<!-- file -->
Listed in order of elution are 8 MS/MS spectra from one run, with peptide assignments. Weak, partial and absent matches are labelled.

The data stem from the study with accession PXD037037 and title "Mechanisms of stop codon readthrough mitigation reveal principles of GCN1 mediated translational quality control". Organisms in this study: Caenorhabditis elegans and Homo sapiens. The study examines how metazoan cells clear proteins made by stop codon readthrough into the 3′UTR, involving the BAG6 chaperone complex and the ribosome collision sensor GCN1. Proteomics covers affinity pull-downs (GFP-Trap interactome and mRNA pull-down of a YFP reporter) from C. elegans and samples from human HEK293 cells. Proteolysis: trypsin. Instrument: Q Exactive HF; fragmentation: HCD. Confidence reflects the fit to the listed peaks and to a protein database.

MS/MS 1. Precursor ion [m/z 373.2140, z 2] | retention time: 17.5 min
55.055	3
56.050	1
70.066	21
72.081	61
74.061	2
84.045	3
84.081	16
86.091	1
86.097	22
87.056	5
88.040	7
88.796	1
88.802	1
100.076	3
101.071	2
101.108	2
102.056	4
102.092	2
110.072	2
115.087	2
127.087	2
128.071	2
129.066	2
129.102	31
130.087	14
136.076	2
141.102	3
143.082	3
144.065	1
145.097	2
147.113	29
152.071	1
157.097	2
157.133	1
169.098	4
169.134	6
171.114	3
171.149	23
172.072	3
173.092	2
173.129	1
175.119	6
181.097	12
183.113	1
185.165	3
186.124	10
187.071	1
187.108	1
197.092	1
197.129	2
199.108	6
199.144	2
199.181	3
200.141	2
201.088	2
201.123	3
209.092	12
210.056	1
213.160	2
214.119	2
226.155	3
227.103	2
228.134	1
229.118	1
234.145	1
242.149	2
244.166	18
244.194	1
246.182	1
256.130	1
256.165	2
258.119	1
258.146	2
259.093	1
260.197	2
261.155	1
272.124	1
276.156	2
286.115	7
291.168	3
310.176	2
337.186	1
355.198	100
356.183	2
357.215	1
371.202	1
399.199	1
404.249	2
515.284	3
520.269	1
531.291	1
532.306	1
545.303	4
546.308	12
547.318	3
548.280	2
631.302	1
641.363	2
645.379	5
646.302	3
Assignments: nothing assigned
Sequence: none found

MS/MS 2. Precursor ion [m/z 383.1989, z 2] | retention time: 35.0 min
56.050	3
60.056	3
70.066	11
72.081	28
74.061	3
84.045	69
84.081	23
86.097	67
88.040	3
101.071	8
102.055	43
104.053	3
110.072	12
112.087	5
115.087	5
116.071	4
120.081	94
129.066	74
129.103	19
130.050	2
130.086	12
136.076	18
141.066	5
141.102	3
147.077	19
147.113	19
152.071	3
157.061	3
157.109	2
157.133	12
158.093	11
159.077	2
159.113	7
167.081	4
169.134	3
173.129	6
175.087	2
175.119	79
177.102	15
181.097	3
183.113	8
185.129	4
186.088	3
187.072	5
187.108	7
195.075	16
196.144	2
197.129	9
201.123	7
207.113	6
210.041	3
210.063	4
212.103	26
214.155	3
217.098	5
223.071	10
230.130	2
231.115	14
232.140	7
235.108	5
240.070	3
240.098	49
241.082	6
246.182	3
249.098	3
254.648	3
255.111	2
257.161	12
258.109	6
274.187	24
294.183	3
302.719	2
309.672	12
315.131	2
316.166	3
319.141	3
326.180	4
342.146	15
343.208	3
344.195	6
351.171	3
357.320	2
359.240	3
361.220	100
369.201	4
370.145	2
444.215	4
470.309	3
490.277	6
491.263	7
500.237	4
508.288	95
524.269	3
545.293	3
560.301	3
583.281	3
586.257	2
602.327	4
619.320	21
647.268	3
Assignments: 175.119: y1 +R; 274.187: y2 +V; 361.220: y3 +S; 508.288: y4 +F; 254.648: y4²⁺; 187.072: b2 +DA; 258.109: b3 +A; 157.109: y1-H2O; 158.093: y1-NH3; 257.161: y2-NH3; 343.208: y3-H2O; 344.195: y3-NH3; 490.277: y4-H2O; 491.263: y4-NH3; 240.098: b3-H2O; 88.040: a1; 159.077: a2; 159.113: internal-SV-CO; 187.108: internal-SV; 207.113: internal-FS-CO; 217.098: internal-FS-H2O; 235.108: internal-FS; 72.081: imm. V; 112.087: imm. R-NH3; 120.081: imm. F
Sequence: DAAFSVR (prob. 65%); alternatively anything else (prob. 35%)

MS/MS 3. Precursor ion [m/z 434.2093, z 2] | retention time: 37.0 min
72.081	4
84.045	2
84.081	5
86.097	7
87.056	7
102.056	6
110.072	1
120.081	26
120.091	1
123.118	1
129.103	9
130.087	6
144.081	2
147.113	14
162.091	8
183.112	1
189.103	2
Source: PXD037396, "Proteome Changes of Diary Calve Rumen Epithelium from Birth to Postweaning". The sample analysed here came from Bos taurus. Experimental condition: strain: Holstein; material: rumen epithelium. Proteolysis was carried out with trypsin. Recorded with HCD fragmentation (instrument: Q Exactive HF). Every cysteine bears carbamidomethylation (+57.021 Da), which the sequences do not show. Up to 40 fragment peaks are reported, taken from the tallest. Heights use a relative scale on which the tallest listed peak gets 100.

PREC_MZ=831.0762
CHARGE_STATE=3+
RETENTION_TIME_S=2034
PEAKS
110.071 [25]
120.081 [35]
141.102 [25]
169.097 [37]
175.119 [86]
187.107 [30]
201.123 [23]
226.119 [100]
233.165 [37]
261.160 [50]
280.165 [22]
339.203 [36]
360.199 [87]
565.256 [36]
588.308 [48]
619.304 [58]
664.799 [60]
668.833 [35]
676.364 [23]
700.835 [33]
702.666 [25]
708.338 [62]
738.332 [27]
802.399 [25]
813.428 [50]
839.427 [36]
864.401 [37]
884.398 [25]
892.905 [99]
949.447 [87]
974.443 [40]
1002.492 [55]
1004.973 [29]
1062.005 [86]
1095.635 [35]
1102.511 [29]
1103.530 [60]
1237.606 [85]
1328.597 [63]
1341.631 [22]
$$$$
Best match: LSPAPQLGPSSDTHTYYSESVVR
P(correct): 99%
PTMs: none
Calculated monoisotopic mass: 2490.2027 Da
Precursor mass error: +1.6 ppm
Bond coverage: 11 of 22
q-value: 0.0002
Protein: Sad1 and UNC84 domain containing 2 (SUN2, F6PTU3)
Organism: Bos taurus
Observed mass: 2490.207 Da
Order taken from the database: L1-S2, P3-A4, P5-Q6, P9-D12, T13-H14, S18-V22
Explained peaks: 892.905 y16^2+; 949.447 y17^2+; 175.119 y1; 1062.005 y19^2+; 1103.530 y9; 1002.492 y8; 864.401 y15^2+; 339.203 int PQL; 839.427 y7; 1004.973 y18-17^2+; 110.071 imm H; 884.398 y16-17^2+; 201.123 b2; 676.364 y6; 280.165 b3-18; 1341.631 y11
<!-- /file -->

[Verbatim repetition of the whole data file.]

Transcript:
Listed in order of elution are 8 MS/MS spectra from one run, with peptide assignments. Weak, partial and absent matches are labelled.

The data stem from the study with accession PXD037037 and title "Mechanisms of stop codon readthrough mitigation reveal principles of GCN1 mediated translational quality control". Organisms in this study: Caenorhabditis elegans and Homo sapiens. The study examines how metazoan cells clear proteins made by stop codon readthrough into the 3′UTR, involving the BAG6 chaperone complex and the ribosome collision sensor GCN1. Proteomics covers affinity pull-downs (GFP-Trap interactome and mRNA pull-down of a YFP reporter) from C. elegans and samples from human HEK293 cells. Proteolysis: trypsin. Instrument: Q Exactive HF; fragmentation: HCD. Confidence reflects the fit to the listed peaks and to a protein database.

MS/MS 1. Precursor ion [m/z 373.2140, z 2] | retention time: 17.5 min
55.055	3
56.050	1
70.066	21
72.081	61
74.061	2
84.045	3
84.081	16
86.091	1
86.097	22
87.056	5
88.040	7
88.796	1
88.802	1
100.076	3
101.071	2
101.108	2
102.056	4
102.092	2
110.072	2
115.087	2
127.087	2
128.071	2
129.066	2
129.102	31
130.087	14
136.076	2
141.102	3
143.082	3
144.065	1
145.097	2
147.113	29
152.071	1
157.097	2
157.133	1
169.098	4
169.134	6
171.114	3
171.149	23
172.072	3
173.092	2
173.129	1
175.119	6
181.097	12
183.113	1
185.165	3
186.124	10
187.071	1
187.108	1
197.092	1
197.129	2
199.108	6
199.144	2
199.181	3
200.141	2
201.088	2
201.123	3
209.092	12
210.056	1
213.160	2
214.119	2
226.155	3
227.103	2
228.134	1
229.118	1
234.145	1
242.149	2
244.166	18
244.194	1
246.182	1
256.130	1
256.165	2
258.119	1
258.146	2
259.093	1
260.197	2
261.155	1
272.124	1
276.156	2
286.115	7
291.168	3
310.176	2
337.186	1
355.198	100
356.183	2
357.215	1
371.202	1
399.199	1
404.249	2
515.284	3
520.269	1
531.291	1
532.306	1
545.303	4
546.308	12
547.318	3
548.280	2
631.302	1
641.363	2
645.379	5
646.302	3
Assignments: nothing assigned
Sequence: none found

MS/MS 2. Precursor ion [m/z 383.1989, z 2] | retention time: 35.0 min
56.050	3
60.056	3
70.066	11
72.081	28
74.061	3
84.045	69
84.081	23
86.097	67
88.040	3
101.071	8
102.055	43
104.053	3
110.072	12
112.087	5
115.087	5
116.071	4
120.081	94
129.066	74
129.103	19
130.050	2
130.086	12
136.076	18
141.066	5
141.102	3
147.077	19
147.113	19
152.071	3
157.061	3
157.109	2
157.133	12
158.093	11
159.077	2
159.113	7
167.081	4
169.134	3
173.129	6
175.087	2
175.119	79
177.102	15
181.097	3
183.113	8
185.129	4
186.088	3
187.072	5
187.108	7
195.075	16
196.144	2
197.129	9
201.123	7
207.113	6
210.041	3
210.063	4
212.103	26
214.155	3
217.098	5
223.071	10
230.130	2
231.115	14
232.140	7
235.108	5
240.070	3
240.098	49
241.082	6
246.182	3
249.098	3
254.648	3
255.111	2
257.161	12
258.109	6
274.187	24
294.183	3
302.719	2
309.672	12
315.131	2
316.166	3
319.141	3
326.180	4
342.146	15
343.208	3
344.195	6
351.171	3
357.320	2
359.240	3
361.220	100
369.201	4
370.145	2
444.215	4
470.309	3
490.277	6
491.263	7
500.237	4
508.288	95
524.269	3
545.293	3
560.301	3
583.281	3
586.257	2
602.327	4
619.320	21
647.268	3
Assignments: 175.119: y1 +R; 274.187: y2 +V; 361.220: y3 +S; 508.288: y4 +F; 254.648: y4²⁺; 187.072: b2 +DA; 258.109: b3 +A; 157.109: y1-H2O; 158.093: y1-NH3; 257.161: y2-NH3; 343.208: y3-H2O; 344.195: y3-NH3; 490.277: y4-H2O; 491.263: y4-NH3; 240.098: b3-H2O; 88.040: a1; 159.077: a2; 159.113: internal-SV-CO; 187.108: internal-SV; 207.113: internal-FS-CO; 217.098: internal-FS-H2O; 235.108: internal-FS; 72.081: imm. V; 112.087: imm. R-NH3; 120.081: imm. F
Sequence: DAAFSVR (prob. 65%); alternatively anything else (prob. 35%)

MS/MS 3. Precursor ion [m/z 434.2093, z 2] | retention time: 37.0 min
72.081	4
84.045	2
84.081	5
86.097	7
87.056	7
102.056	6
110.072	1
120.081	26
120.091	1
123.118	1
129.103	9
130.087	6
144.081	2
147.113	14
162.091	8
183.112	1
189.103	2
Source: PXD037396, "Proteome Changes of Diary Calve Rumen Epithelium from Birth to Postweaning". The sample analysed here came from Bos taurus. Experimental condition: strain: Holstein; material: rumen epithelium. Proteolysis was carried out with trypsin. Recorded with HCD fragmentation (instrument: Q Exactive HF). Every cysteine bears carbamidomethylation (+57.021 Da), which the sequences do not show. Up to 40 fragment peaks are reported, taken from the tallest. Heights use a relative scale on which the tallest listed peak gets 100.

PREC_MZ=831.0762
CHARGE_STATE=3+
RETENTION_TIME_S=2034
PEAKS
110.071 [25]
120.081 [35]
141.102 [25]
169.097 [37]
175.119 [86]
187.107 [30]
201.123 [23]
226.119 [100]
233.165 [37]
261.160 [50]
280.165 [22]
339.203 [36]
360.199 [87]
565.256 [36]
588.308 [48]
619.304 [58]
664.799 [60]
668.833 [35]
676.364 [23]
700.835 [33]
702.666 [25]
708.338 [62]
738.332 [27]
802.399 [25]
813.428 [50]
839.427 [36]
864.401 [37]
884.398 [25]
892.905 [99]
949.447 [87]
974.443 [40]
1002.492 [55]
1004.973 [29]
1062.005 [86]
1095.635 [35]
1102.511 [29]
1103.530 [60]
1237.606 [85]
1328.597 [63]
1341.631 [22]
$$$$
Best match: LSPAPQLGPSSDTHTYYSESVVR
P(correct): 99%
PTMs: none
Calculated monoisotopic mass: 2490.2027 Da
Precursor mass error: +1.6 ppm
Bond coverage: 11 of 22
q-value: 0.0002
Protein: Sad1 and UNC84 domain containing 2 (SUN2, F6PTU3)
Organism: Bos taurus
Observed mass: 2490.207 Da
Order taken from the database: L1-S2, P3-A4, P5-Q6, P9-D12, T13-H14, S18-V22
Explained peaks: 892.905 y16^2+; 949.447 y17^2+; 175.119 y1; 1062.005 y19^2+; 1103.530 y9; 1002.492 y8; 864.401 y15^2+; 339.203 int PQL; 839.427 y7; 1004.973 y18-17^2+; 110.071 imm H; 884.398 y16-17^2+; 201.123 b2; 676.364 y6; 280.165 b3-18; 1341.631 y11